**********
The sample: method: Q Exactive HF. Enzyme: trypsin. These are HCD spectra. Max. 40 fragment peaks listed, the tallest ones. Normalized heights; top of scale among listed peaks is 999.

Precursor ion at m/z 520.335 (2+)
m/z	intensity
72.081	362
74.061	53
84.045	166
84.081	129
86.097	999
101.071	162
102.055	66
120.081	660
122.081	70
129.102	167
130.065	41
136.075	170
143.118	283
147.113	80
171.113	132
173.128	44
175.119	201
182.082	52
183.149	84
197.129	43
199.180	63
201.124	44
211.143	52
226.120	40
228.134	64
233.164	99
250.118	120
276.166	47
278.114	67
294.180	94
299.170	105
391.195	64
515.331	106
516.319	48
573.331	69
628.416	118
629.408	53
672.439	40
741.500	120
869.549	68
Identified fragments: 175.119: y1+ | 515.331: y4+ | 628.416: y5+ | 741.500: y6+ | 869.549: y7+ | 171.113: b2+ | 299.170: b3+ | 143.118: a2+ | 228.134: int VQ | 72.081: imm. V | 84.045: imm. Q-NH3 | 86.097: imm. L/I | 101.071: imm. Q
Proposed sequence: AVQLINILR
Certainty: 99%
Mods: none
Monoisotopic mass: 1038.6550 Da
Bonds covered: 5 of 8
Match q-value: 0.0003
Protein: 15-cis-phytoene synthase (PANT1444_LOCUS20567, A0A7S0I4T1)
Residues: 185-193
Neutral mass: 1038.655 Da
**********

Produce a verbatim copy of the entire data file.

The sample: method: Q Exactive HF. Enzyme: trypsin. These are HCD spectra. Max. 40 fragment peaks listed, the tallest ones. Normalized heights; top of scale among listed peaks is 999.

Precursor ion at m/z 520.335 (2+)
m/z	intensity
72.081	362
74.061	53
84.045	166
84.081	129
86.097	999
101.071	162
102.055	66
120.081	660
122.081	70
129.102	167
130.065	41
136.075	170
143.118	283
147.113	80
171.113	132
173.128	44
175.119	201
182.082	52
183.149	84
197.129	43
199.180	63
201.124	44
211.143	52
226.120	40
228.134	64
233.164	99
250.118	120
276.166	47
278.114	67
294.180	94
299.170	105
391.195	64
515.331	106
516.319	48
573.331	69
628.416	118
629.408	53
672.439	40
741.500	120
869.549	68
Identified fragments: 175.119: y1+ | 515.331: y4+ | 628.416: y5+ | 741.500: y6+ | 869.549: y7+ | 171.113: b2+ | 299.170: b3+ | 143.118: a2+ | 228.134: int VQ | 72.081: imm. V | 84.045: imm. Q-NH3 | 86.097: imm. L/I | 101.071: imm. Q
Proposed sequence: AVQLINILR
Certainty: 99%
Mods: none
Monoisotopic mass: 1038.6550 Da
Bonds covered: 5 of 8
Match q-value: 0.0003
Protein: 15-cis-phytoene synthase (PANT1444_LOCUS20567, A0A7S0I4T1)
Residues: 185-193
Neutral mass: 1038.655 Da